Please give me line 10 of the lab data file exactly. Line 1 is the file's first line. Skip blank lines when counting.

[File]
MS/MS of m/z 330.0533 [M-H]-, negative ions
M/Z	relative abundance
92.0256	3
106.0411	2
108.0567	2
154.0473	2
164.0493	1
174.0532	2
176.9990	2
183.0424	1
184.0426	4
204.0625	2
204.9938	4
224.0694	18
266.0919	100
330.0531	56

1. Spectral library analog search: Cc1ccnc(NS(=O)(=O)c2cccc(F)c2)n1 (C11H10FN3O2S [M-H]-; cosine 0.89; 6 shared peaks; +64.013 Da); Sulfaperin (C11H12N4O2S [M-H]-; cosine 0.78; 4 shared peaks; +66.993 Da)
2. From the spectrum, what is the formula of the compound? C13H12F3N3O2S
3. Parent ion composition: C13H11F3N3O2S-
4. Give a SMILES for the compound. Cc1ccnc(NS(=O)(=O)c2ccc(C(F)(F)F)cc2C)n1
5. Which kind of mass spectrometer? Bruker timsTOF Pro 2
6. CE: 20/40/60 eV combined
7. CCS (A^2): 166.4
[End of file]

183.0424	1